We stayed overnight in Reno then got on the Amtrak and headed back to Chicago to visit Jenn's friend there for a couple days. It was nice to visit the city more in-depth. We returned to the Amtrak for our overnight trip back to Rochester, arriving pretty much on-time on September 8.

The Big Burning Man Trip

So the tale starts on August 22. Like last year, I left on a Wednesday although this time I was determined: I kept telling people I was going to "win Burning Man" as if it was some kind of contest. The Amtrak left pretty much on-time late at night. I talked with a nice woman on her way to Chicago.

With the train arriving on-time, I had plenty of time for my Chicago ritual: a visit to Lou Mitchell's Restaurant and Bakery for an excellent breakfast, then a trip to the Art Institute of Chicago. I only had an hour, but it's not much longer than that I get a little burned-out. I liked the contemporary fabric arts exhibit, "Fashioning the Object: Bless, Boudicca, Sandra Backlund". I got back to the station and we left without incident.

On the leg from Chicago to Reno (and the return) I used up my Amtrak mileage points on a roomette which is definitely the way to go. I can handle a day or two sleeping in coach (if I come from being well-rested) but having a place to lay down horizontal is fantastic. Add in the complimentary coffee, meals in the dining car, and a shower in each rail car, and it's awesome.

I met my first fellow Burners and spent a lot of time in the sightseeing car chatting with them and others. I felt like I had one vacation in Chicago, and was on to my second on the train. By the time we got past Denver, more Burners got on. I almost got interviewed by a guy named Duccio but time got the best of us and we were in Reno before I had the chance. I was probably the only person hoping for a delay: I also wanted to get in closer to check-in time at the hotel, but the train ran promptly.

I had to dawdle for a few hours before starting my third vacation in Reno. I saw lots of people heading to Burning Man but only chatted with a few. I spent more time than I thought it would take cutting out the "Blue Highway" font stencil I made for my Lonely Lamppost project. I also decided to try and mitigate uncertainty (see last year) so I signed up to take the "ToFlame" bus. I had to pay extra since my stuff amounted to three huge 50-pound bags (which is included as checked bags on Amtrak) along with two more smaller bags I packed full of water jugs. I was able to tote all my stuff on a luggage cart I made; I figure it totaled about 300 pounds.

The ToFlame bus was scheduled to pick up people at the Reno airport then stop by the SaveMart which was only a few blocks from the hotel. It's a block off I-80 and a major last-stop for the deluge of Burners from California. So I hauled my 300 pound pack over there and hung out with some people making their final purchases, and a bunch of people hitching rides. After I was there I probably could have managed a ride, but I felt better with the bus — especially when the bus finally arrived (actually two of them) about 3:30 p.m.

From there it was a matter of getting 60 people from both buses to buy their provisions and all get back on. It was like herding cats and we didn't leave SaveMart until probably 4:45 or so. Mind you, the "scheduled arrival" was something like 5 p.m. at Burning Man. Ha ha. Traffic on the narrow Rt. 447 north of Fernley, Nevada was heavy and we even stopped completely for 20 minutes or so.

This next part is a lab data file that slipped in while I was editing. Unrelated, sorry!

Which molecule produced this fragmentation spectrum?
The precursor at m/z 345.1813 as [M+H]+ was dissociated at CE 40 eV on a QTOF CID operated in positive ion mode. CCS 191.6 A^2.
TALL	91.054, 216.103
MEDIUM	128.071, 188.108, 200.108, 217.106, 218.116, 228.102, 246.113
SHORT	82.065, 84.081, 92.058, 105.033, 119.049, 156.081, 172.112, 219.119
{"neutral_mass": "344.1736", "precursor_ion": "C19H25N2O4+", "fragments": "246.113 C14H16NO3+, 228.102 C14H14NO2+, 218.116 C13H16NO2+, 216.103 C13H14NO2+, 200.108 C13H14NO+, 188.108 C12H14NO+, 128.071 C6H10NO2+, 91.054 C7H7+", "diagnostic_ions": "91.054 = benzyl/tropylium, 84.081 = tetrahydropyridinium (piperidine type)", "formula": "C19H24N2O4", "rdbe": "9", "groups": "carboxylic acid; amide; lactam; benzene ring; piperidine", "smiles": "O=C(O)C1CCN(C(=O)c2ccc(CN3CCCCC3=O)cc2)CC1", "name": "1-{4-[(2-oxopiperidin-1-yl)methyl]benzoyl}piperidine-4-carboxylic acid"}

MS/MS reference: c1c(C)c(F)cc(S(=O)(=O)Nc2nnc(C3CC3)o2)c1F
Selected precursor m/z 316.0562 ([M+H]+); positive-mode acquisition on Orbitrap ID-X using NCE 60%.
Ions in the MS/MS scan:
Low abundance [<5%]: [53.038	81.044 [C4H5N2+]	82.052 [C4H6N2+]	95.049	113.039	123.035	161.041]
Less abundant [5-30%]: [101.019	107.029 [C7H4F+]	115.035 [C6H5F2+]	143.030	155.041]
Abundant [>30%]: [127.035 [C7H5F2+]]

We got a chance to watch about half of The Beast Pageant on the bus, much to the amusement of the rowdy passengers. There was even another Rochesterian: and, of course, I knew her (albeit through her parents). Once we got to Burning Man we had to head to the Will-Call ticket area as half of each bus needed to pick up tickets. We finally made it through the gate and were all dropped off at Esplanade and 6:30 (the address, not the time). The bus ride was like a third vacation; Burning Man itself the fourth.

I dragged my stuff out to 7:00 and found some nice people on Foxglove to camp next to. I set up camp and helped them with their shade before heading out to explore. I looked for a girl from the bus on the other side of the city with no luck, but I found some fire spinners and met a guy who had a neon-orange boat decked out as an art car. We chatted for a bit and he took me for a ride. After that I realized I was hungry, having not eaten for hours, but I couldn't resist checking out the Pier which included a crashed pirate ship with a crooked deck and galley. It was an incredible piece and they had projectors that created the illusion of ocean waves on the Playa, visible from the deck. Walking back to my camp, I noticed the sky was brighter than I expected: it was in fact 4 a.m. when I got in. I guess I had bucked my circadian rhythm which would have me in bed by 7 p.m. Pacific time.

On Monday I met the people across the street and helped them wire the lights on their Blue Whale art car (which we later named "Connie"). The whale was new although the base vehicle had been through several incarnations in the past.

I stopped by the ARTery and got my Lonely Lamppost placed at 1:00 at 2600' — about halfway from the Temple to the 2:00 corner of the Esplanade. (Funny enough, it was almost exactly the opposite side from where I was camped.) Matt drove Lauren (another artist) and I to our respective sites. I assessed the nearby artworks (both from the map at the ARTery and by sight-lines) and tweaked my location closer to 12:45, putting me at the intersection of "Burn Wall St.-Dream Tree Rd." and "The Man-Black Rock Bijou Rd." I headed back to camp and painted the signs for the lamppost (with only one heat-induced typo of "Biiou" on one side), carted it out, and got it set up before dark.